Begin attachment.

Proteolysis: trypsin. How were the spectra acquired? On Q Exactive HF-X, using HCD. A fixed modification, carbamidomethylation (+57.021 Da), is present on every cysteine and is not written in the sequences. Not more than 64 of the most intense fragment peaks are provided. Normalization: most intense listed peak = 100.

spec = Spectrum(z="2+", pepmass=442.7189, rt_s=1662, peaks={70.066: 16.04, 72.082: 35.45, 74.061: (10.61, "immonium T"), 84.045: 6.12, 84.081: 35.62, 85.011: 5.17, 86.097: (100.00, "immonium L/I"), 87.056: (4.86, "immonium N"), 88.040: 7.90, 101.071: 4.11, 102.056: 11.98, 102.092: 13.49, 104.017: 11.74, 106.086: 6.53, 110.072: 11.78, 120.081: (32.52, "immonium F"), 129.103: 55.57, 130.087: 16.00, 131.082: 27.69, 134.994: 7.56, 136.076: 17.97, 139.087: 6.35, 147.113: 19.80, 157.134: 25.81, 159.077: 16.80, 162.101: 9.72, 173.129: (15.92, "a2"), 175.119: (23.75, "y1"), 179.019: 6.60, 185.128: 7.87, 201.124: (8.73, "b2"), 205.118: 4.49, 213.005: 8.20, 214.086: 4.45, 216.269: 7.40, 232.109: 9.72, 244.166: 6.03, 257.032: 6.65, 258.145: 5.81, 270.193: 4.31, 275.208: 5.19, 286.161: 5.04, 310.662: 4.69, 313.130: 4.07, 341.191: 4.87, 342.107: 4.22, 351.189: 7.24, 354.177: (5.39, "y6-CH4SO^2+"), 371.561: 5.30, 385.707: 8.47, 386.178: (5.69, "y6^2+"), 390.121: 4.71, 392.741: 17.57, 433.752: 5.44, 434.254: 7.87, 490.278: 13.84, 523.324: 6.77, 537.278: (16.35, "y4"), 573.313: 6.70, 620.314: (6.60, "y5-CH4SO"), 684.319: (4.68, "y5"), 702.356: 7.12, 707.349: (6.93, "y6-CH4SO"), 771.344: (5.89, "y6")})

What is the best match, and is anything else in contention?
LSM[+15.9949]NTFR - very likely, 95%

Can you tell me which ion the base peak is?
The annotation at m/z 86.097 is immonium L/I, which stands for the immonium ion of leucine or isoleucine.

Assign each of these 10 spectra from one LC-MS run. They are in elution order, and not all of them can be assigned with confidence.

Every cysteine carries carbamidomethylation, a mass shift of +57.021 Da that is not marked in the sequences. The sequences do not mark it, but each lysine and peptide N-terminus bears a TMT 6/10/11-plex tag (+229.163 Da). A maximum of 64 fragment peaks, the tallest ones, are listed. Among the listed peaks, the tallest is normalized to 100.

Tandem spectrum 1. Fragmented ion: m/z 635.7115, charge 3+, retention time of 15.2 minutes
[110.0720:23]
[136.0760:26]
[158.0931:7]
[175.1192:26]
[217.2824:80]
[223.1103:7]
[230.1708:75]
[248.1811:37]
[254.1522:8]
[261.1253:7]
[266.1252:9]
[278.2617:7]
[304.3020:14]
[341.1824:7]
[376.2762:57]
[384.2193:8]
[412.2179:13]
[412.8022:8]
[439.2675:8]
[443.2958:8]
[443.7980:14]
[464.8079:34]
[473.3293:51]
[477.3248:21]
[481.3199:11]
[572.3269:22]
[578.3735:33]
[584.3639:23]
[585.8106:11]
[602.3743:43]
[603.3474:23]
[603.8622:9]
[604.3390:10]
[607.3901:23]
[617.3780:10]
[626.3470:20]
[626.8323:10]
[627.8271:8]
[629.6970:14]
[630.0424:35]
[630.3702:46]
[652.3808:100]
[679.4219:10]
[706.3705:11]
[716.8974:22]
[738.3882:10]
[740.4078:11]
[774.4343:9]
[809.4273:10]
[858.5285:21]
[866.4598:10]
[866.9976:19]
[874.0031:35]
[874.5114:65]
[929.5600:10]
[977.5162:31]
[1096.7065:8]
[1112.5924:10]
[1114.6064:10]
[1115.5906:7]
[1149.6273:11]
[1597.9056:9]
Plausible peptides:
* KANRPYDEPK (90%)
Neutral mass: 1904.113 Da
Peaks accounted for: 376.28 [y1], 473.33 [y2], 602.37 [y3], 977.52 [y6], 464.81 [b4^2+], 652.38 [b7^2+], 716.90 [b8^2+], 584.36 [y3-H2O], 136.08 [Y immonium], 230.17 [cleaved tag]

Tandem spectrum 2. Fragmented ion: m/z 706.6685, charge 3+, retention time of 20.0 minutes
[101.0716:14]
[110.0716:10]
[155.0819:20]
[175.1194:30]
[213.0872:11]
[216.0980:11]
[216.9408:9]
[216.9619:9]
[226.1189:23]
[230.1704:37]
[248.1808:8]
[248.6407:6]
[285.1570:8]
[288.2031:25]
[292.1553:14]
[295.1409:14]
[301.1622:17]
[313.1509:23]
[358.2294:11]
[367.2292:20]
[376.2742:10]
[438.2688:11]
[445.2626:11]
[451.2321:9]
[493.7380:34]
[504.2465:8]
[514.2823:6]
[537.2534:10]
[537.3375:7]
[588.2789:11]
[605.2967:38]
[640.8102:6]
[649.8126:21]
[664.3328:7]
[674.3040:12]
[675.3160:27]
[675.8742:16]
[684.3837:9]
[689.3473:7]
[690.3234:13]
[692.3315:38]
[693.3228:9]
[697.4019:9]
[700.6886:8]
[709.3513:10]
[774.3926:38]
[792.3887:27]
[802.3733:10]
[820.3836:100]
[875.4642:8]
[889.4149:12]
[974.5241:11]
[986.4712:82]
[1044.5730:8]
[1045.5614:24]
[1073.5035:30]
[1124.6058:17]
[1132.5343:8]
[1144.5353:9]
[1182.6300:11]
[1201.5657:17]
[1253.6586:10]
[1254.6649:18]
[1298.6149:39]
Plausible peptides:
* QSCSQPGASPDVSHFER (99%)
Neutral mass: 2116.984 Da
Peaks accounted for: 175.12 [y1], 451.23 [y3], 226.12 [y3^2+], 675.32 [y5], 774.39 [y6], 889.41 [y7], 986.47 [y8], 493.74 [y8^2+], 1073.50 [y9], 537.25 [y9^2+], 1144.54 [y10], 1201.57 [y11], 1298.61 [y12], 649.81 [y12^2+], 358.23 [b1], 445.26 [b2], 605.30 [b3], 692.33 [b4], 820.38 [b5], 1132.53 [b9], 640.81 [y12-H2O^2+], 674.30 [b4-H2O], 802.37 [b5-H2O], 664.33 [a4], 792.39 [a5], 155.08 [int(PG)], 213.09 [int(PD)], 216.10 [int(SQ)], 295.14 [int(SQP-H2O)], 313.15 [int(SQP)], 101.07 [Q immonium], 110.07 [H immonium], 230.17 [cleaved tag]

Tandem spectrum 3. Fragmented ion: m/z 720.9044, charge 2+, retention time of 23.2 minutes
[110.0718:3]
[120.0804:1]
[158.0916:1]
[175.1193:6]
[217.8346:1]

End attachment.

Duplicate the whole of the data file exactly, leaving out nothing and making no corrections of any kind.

Proteolysis: trypsin. How were the spectra acquired? On Q Exactive HF-X, using HCD. A fixed modification, carbamidomethylation (+57.021 Da), is present on every cysteine and is not written in the sequences. Not more than 64 of the most intense fragment peaks are provided. Normalization: most intense listed peak = 100.

spec = Spectrum(z="2+", pepmass=442.7189, rt_s=1662, peaks={70.066: 16.04, 72.082: 35.45, 74.061: (10.61, "immonium T"), 84.045: 6.12, 84.081: 35.62, 85.011: 5.17, 86.097: (100.00, "immonium L/I"), 87.056: (4.86, "immonium N"), 88.040: 7.90, 101.071: 4.11, 102.056: 11.98, 102.092: 13.49, 104.017: 11.74, 106.086: 6.53, 110.072: 11.78, 120.081: (32.52, "immonium F"), 129.103: 55.57, 130.087: 16.00, 131.082: 27.69, 134.994: 7.56, 136.076: 17.97, 139.087: 6.35, 147.113: 19.80, 157.134: 25.81, 159.077: 16.80, 162.101: 9.72, 173.129: (15.92, "a2"), 175.119: (23.75, "y1"), 179.019: 6.60, 185.128: 7.87, 201.124: (8.73, "b2"), 205.118: 4.49, 213.005: 8.20, 214.086: 4.45, 216.269: 7.40, 232.109: 9.72, 244.166: 6.03, 257.032: 6.65, 258.145: 5.81, 270.193: 4.31, 275.208: 5.19, 286.161: 5.04, 310.662: 4.69, 313.130: 4.07, 341.191: 4.87, 342.107: 4.22, 351.189: 7.24, 354.177: (5.39, "y6-CH4SO^2+"), 371.561: 5.30, 385.707: 8.47, 386.178: (5.69, "y6^2+"), 390.121: 4.71, 392.741: 17.57, 433.752: 5.44, 434.254: 7.87, 490.278: 13.84, 523.324: 6.77, 537.278: (16.35, "y4"), 573.313: 6.70, 620.314: (6.60, "y5-CH4SO"), 684.319: (4.68, "y5"), 702.356: 7.12, 707.349: (6.93, "y6-CH4SO"), 771.344: (5.89, "y6")})

What is the best match, and is anything else in contention?
LSM[+15.9949]NTFR - very likely, 95%

Can you tell me which ion the base peak is?
The annotation at m/z 86.097 is immonium L/I, which stands for the immonium ion of leucine or isoleucine.

Assign each of these 10 spectra from one LC-MS run. They are in elution order, and not all of them can be assigned with confidence.

Every cysteine carries carbamidomethylation, a mass shift of +57.021 Da that is not marked in the sequences. The sequences do not mark it, but each lysine and peptide N-terminus bears a TMT 6/10/11-plex tag (+229.163 Da). A maximum of 64 fragment peaks, the tallest ones, are listed. Among the listed peaks, the tallest is normalized to 100.

Tandem spectrum 1. Fragmented ion: m/z 635.7115, charge 3+, retention time of 15.2 minutes
[110.0720:23]
[136.0760:26]
[158.0931:7]
[175.1192:26]
[217.2824:80]
[223.1103:7]
[230.1708:75]
[248.1811:37]
[254.1522:8]
[261.1253:7]
[266.1252:9]
[278.2617:7]
[304.3020:14]
[341.1824:7]
[376.2762:57]
[384.2193:8]
[412.2179:13]
[412.8022:8]
[439.2675:8]
[443.2958:8]
[443.7980:14]
[464.8079:34]
[473.3293:51]
[477.3248:21]
[481.3199:11]
[572.3269:22]
[578.3735:33]
[584.3639:23]
[585.8106:11]
[602.3743:43]
[603.3474:23]
[603.8622:9]
[604.3390:10]
[607.3901:23]
[617.3780:10]
[626.3470:20]
[626.8323:10]
[627.8271:8]
[629.6970:14]
[630.0424:35]
[630.3702:46]
[652.3808:100]
[679.4219:10]
[706.3705:11]
[716.8974:22]
[738.3882:10]
[740.4078:11]
[774.4343:9]
[809.4273:10]
[858.5285:21]
[866.4598:10]
[866.9976:19]
[874.0031:35]
[874.5114:65]
[929.5600:10]
[977.5162:31]
[1096.7065:8]
[1112.5924:10]
[1114.6064:10]
[1115.5906:7]
[1149.6273:11]
[1597.9056:9]
Plausible peptides:
* KANRPYDEPK (90%)
Neutral mass: 1904.113 Da
Peaks accounted for: 376.28 [y1], 473.33 [y2], 602.37 [y3], 977.52 [y6], 464.81 [b4^2+], 652.38 [b7^2+], 716.90 [b8^2+], 584.36 [y3-H2O], 136.08 [Y immonium], 230.17 [cleaved tag]

Tandem spectrum 2. Fragmented ion: m/z 706.6685, charge 3+, retention time of 20.0 minutes
[101.0716:14]
[110.0716:10]
[155.0819:20]
[175.1194:30]
[213.0872:11]
[216.0980:11]
[216.9408:9]
[216.9619:9]
[226.1189:23]
[230.1704:37]
[248.1808:8]
[248.6407:6]
[285.1570:8]
[288.2031:25]
[292.1553:14]
[295.1409:14]
[301.1622:17]
[313.1509:23]
[358.2294:11]
[367.2292:20]
[376.2742:10]
[438.2688:11]
[445.2626:11]
[451.2321:9]
[493.7380:34]
[504.2465:8]
[514.2823:6]
[537.2534:10]
[537.3375:7]
[588.2789:11]
[605.2967:38]
[640.8102:6]
[649.8126:21]
[664.3328:7]
[674.3040:12]
[675.3160:27]
[675.8742:16]
[684.3837:9]
[689.3473:7]
[690.3234:13]
[692.3315:38]
[693.3228:9]
[697.4019:9]
[700.6886:8]
[709.3513:10]
[774.3926:38]
[792.3887:27]
[802.3733:10]
[820.3836:100]
[875.4642:8]
[889.4149:12]
[974.5241:11]
[986.4712:82]
[1044.5730:8]
[1045.5614:24]
[1073.5035:30]
[1124.6058:17]
[1132.5343:8]
[1144.5353:9]
[1182.6300:11]
[1201.5657:17]
[1253.6586:10]
[1254.6649:18]
[1298.6149:39]
Plausible peptides:
* QSCSQPGASPDVSHFER (99%)
Neutral mass: 2116.984 Da
Peaks accounted for: 175.12 [y1], 451.23 [y3], 226.12 [y3^2+], 675.32 [y5], 774.39 [y6], 889.41 [y7], 986.47 [y8], 493.74 [y8^2+], 1073.50 [y9], 537.25 [y9^2+], 1144.54 [y10], 1201.57 [y11], 1298.61 [y12], 649.81 [y12^2+], 358.23 [b1], 445.26 [b2], 605.30 [b3], 692.33 [b4], 820.38 [b5], 1132.53 [b9], 640.81 [y12-H2O^2+], 674.30 [b4-H2O], 802.37 [b5-H2O], 664.33 [a4], 792.39 [a5], 155.08 [int(PG)], 213.09 [int(PD)], 216.10 [int(SQ)], 295.14 [int(SQP-H2O)], 313.15 [int(SQP)], 101.07 [Q immonium], 110.07 [H immonium], 230.17 [cleaved tag]

Tandem spectrum 3. Fragmented ion: m/z 720.9044, charge 2+, retention time of 23.2 minutes
[110.0718:3]
[120.0804:1]
[158.0916:1]
[175.1193:6]
[217.8346:1]